CRISPR RNA-guided Surveillance in Escherichia Coli

Friday, January 30, 2015
CRISPR figure
Figure 1. Overview of the Cascade crystal structure (PDB 4TVX). A) Shown is a schematic of the Type IE CRISPR operon in E. coli. The Cas genes are shown as arrows and the CRISPR repeat and guide sequences are shown as black squares and red barrels, respectively.  The Cas genes cse1, cse2, cas7, cas5e, and cas6e (colored arrows) are expressed in an uneven stoichiometry (numbers above arrows) and combine with processed crRNA to produce Cascade. B) Orthogonal views of Cascade.  Subunits are colored as in A.

Viruses that infect bacteria and archaea are the most abundant biological entities on the planet1. To defend themselves against these pervasive viral predators, bacteria have evolved sophisticated adaptive immune systems that rely on a repetitive chromosomal locus called CRISPR (Clustered Regularly Interspaced Short Palindromic Repeat)2,3. Each CRISPR locus consists of short (30-40nt) repeats that are separated by viral or plasmid derived spacer sequences of about the same length. Upon viral challenge, the bacterial CRISPR evolves by integrating new fragments of foreign DNA. In this way, CRISPRs serve as molecular vaccination cards that maintain a genetic record of previously encountered genetic parasites.

CRISPR loci and CRISPR associated proteins (Cas) are extremely diverse, consisting of three Types (I, II and III) and ten subtypes (IA-F, IIA-B, IIIA-B)4.  However, all CRISPR systems defend against viral attack by generating short CRISPR RNAs (crRNAs) that are incorporated into CRISPR-associated (Cas) complexes. Detection of foreign DNA by CRISPR surveillance complexes requires crRNA-guided hybridization to the DNA target, and recognition of a conserved di- or tri-nucleotide motif called a PAM (protospacer adjacent motif) 2,3. Once bound by CRISPR RNA-guided machinery, DNA targets are degraded by dedicated nucleases.

Cascade (CRISPR-associated complex for antiviral defense) is a 405 kDa CRISPR RNA-guided surveillance complex that defends Esherichia coli against viral attack. Structures of Cascade determined using cryo-electron microscopy revealed a sea-horse-shaped architecture that undergoes a conformational rearrangement upon target binding, which may serve as a signal for recruiting the trans-acting nuclease called Cas35. However, the 8-9 Å resolution EM structures left many unanswered questions about Cascade assembly and the mechanics of DNA targeting. 

To better understand CRISPR-mediated immunity in E. coli, Cascade was crystallized and x-ray diffraction data were measured using Beam Line 12-2 at the Stanford Synchrotron Radiation Lightsource (SSRL). The Pilatus detector and Stanford Automated Mounting system were essential for successful large-unit-cell data collection to 3.24 Å. Molecular Replacement with phases from the 8 Å cryo-EM map were used with these data to solve the Cascade crystal structure.

The 3.24 Å Cascade structure explains in atomic resolution how 11 Cas proteins and a 61 nt crRNA assemble into a sea-horse-shaped ribonucleoprotein complex that identifies and binds DNA. The 3’ and 5’ ends of the crRNA are anchored at opposite ends of the complex, while the guide portion of the crRNA is displayed along the helical protein backbone. The backbone is formed by six interwoven Cas7 subunits that make critical contacts with the crRNA. Each Cas7 protein adopts a fold that resembles a right hand, with fingers, a palm and a thumb. An alpha-helix located in the palm of each Cas7 subunit induces two 90° turns in the crRNA, creating a “kink” at every sixth nucleotide that divides the crRNA-guide into six structurally similar segments. Each segment contains five solvent exposed nucleotides in pseudo-A-form conformation, but the thumb of an adjacent Cas7 subunit pinches the crRNA at the “kink” and buries the sixth nucleotide such that it cannot participate in DNA target hybridization.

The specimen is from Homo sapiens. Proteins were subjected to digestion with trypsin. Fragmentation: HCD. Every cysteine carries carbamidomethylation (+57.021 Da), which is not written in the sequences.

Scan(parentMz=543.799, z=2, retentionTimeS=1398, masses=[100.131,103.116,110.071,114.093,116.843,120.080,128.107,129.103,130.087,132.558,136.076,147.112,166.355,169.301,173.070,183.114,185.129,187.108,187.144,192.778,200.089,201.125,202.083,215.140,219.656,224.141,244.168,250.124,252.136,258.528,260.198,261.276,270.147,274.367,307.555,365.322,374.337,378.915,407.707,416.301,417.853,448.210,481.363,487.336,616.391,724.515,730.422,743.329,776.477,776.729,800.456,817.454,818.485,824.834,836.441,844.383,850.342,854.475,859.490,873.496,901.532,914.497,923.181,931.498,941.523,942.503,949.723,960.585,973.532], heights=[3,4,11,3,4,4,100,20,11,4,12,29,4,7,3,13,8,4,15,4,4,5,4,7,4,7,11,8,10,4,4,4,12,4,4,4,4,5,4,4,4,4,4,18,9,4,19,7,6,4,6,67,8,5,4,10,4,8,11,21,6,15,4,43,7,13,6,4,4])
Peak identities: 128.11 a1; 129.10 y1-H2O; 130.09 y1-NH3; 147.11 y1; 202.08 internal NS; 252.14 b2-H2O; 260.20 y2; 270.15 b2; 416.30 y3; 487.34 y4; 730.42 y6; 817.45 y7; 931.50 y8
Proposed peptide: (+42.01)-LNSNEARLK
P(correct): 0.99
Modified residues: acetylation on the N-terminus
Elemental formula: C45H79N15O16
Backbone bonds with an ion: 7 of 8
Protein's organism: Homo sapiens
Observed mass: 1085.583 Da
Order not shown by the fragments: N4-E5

The crystal structure of this 405 kDa ribonucleoprotein complex is an incredible technical accomplishment that provides a molecular blueprint for understanding the fundamental mechanisms of CRISPR-RNA guided detection of invading DNA. Single protein CRISPR-RNA guided surveillance complexes, such as the Type II Cas9 system, have been repurposed for programmable genome editing in eukaryotic cells and the Cascade structure paves the way for engineering of multi-subunit CRISPR systems to be used in similar biomedical applications.

  1. Z. Carl, "An Infinity of Viruses – Phenomena", (2013).
  2. J. van der Oost, E. R. Westra, R. N. Jackson, and B. Wiedenheft, "Unravelling the Structural and Mechanistic basis of CRISPR-Cas Systems", Nat. Rev. Microbiol. 12, 479 (2014).
  3. R. Sorek, C. M. Lawrence, and B. Wiedenheft, "CRISPR-mediated Adaptive Immune Systems in Bacteria and Archaea", Annu. Rev. Biochem. 82, 237 (2013).
  4. K. S. Makarova et al., "Evolution and Classification of the CRISPR-Cas Systems", Nat. Rev. Microbiol. 9, 467 (2011).
  5. B. Wiedenheft et al., "Structures of the RNA-guided Surveillance Complex from a Bacterial Immune System", Nature 477, 486 (2011).
Primary Citation: 

R. N. Jackson, S. M. Golden, P. B. G. van Erp, J. Carter, E. R. Westra, S. J. J. Brouns, J. van der Oost, T. C. Terwilliger, R. J. Read and B. Wiedenheft, "Crystal Structure of the CRISPR RNA-guided Surveillance Complex from Escherichia coli", Science 345, 1473 (2014), DOE: 10.1126/science.1256328.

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